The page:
The C. Warren Irvin, Jr., Collection
of Charles Darwin and Darwiniana

Overview | Warren Irvin on Collecting Darwin | Boyhood and Edinburgh | Cambridge | The Voyage of the Beagle | Zoology and Botany | Geology | Vestiges and Lamarckianism | Marine Biology and the 1850s | The Origin of Species | After the Origin | After Darwin

Geology
 

The immediate impact of Darwin's Beagle discoveries
Sir Charles Lyell, 1797-1875.
Elements of geology. From the 2nd English ed. 2 vols. Boston: Hilliard, Gray, 1841.

This second edition of Lyell's widely-read geological manual already began to argue from some of Darwin's Galapagos evidence, well in advance of Darwin's own long-pondered analysis in the Origin.


Emma Darwin
From the portrait by George Richmond.

In January 1839, Darwin married his cousin Emma Wedgwood. At first they had a house in Gower Street, in London, near the scientific societies where Darwin was building his reputation.


Darwin at home

In 1842, three years after their marriage, the Darwins moved out into the country, purchasing Down House, Downe, a small village seventeen miles from London. It remained their home for the rest of his life. The Darwins had ten children in all.


Explaining the movement of the earth
Charles Darwin,
"On the connexion of certain volcanic phenomena in South America; and on the formation of mountain chains and volcanos, as the effect of the same power by which continents are elevated,"
Transactions of the Geological Society, 2nd series, 5 (1840): 601-631.

Soon after his return from the Beagle voyage, Darwin began to back away from the zoological research community, then deeply divided over Lamarckianism. Instead he began to build a reputation within the more gentlemanly and less disputatious field of geology. This paper, read to the Society in March 1838, set the Chilean earthquake of 1835 (which he had himself observed) in the wider context of theories about movement in the earth's surface.


Explaining geological change in Britain
Charles Darwin,
"Observations on the parallel roads of Glen Roy, and of other parts of Lochaber in Scotland, with an attempt to prove that they are of marine origin."
Philosophical Transactions of the Royal Society, [volume 129] (1839): 39-81.

Primed by his observations in South America, Darwin travelled specially to Scotland to see for himself one of the most puzzling of British geological phenomena, mysterious terraces hundreds of feet up along both sides of the glen. He explained them as the slope of former beaches, evidence that the Scottish highlands, like the Andean chain, had at some past period been below sea-level. Within a month of reading this paper, Darwin, then only 30 years of age, was elected fellow of the Royal Society.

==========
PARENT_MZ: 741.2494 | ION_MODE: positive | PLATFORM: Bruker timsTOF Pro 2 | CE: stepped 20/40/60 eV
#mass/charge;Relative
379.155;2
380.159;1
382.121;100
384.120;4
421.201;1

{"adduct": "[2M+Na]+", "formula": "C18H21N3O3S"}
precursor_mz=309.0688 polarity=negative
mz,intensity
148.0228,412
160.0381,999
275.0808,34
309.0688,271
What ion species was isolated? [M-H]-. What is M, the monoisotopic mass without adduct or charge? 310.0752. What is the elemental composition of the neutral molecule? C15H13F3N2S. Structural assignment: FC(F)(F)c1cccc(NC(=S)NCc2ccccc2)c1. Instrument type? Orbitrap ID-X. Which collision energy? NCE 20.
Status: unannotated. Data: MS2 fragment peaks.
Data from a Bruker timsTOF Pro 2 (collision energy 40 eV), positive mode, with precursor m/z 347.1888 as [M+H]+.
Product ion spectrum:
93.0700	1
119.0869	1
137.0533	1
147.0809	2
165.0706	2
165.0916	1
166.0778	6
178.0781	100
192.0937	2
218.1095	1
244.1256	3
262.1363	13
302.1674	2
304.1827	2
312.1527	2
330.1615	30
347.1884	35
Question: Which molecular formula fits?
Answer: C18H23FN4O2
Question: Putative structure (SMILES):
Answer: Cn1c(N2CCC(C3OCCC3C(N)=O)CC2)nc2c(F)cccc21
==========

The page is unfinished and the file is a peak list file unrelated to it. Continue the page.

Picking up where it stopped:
Darwin on the geology of the Beagle

Charles Darwin,
The structure and distribution of coral reefs, with three plates. London: Smith, Elder, 1842.

Geological observations on the volcanic islands, visited during the voyage of H.M.S. Beagle, together with some brief notices on the geology of Australia and the Cape of Good Hope. Being the second part of the geology of the voyage of the Beagle under the command of Capt. Fitzroy, R.N. during the years 1832 to 1836.
London: Smith, Elder, 1844.

Geological observations on South America : being the third part of the geology of the voyage of the Beagle, under the command of Capt. Fitzroy, R.N. during the years 1832 to 1836.  
London: Smith, Elder, 1846.

Darwin's interest in geological evidence for changes in land elevation had been piqued at the Beagle's very first landfall in 1832, in Teneriffe.  It is significant that, though he left the technical reports on his zoological and botanical discoveries to other people, Darwin kept the geological evidence for himself. During the 1840s, he published a sequence of three separately-issued books that together constitute a "Geology of the Beagle," parallel to the multi-authored Zoology, but with a much more sustained interpretative ambition. The best known of the three is the first, originally published in 1842, describing the coral reefs and atolls he had encountered in the Pacific and Indian oceans during the later part of the Beagle's circumnavigation.


The sign of Darwin's success and a tribute to Lyell's influence
Charles Darwin,
Journal of researches into the natural history and geology of the countries visited during the voyage of H.M.S. Beagle round the world: under the command of Capt. Fitz Roy, R.N. Second edition, corrected, with additions. London: John Murray, 1845.

The cheap format of this second edition attests to widespread early interest in Darwin's discoveries, long before the Origin. Dedicated to his geological mentor Charles Lyell, it was issued in two forms: in parts in Murray's Home and Colonial Library, and (as here) in a single volume. Darwin's revision for this second edition was used in all subsequent Victorian editions.


An established reputation as a geologist
Charles Darwin,
"Geology,"
in Sir John Herschel, 1792-1871, ed., A manual of scientific enquiry; prepared for the use of Her Majesty's navy: and adapted for travellers in general. . . . Published by authority of the Lords Commissioners of the Admiralty. London: John Murray, 1849.

Darwin's selection to write the geological chapter in this official Admiralty manual for scientific exploration attests to his established reputation with influential contemporaries like Herschel. He resented giving up the four weeks that writing the chapter diverted from his new research interest, in marine biology, but accepted the commission as a public duty.


Darwin in 1849

Engraving after a lithograph by Y. H. Maguire, c. 1849.



 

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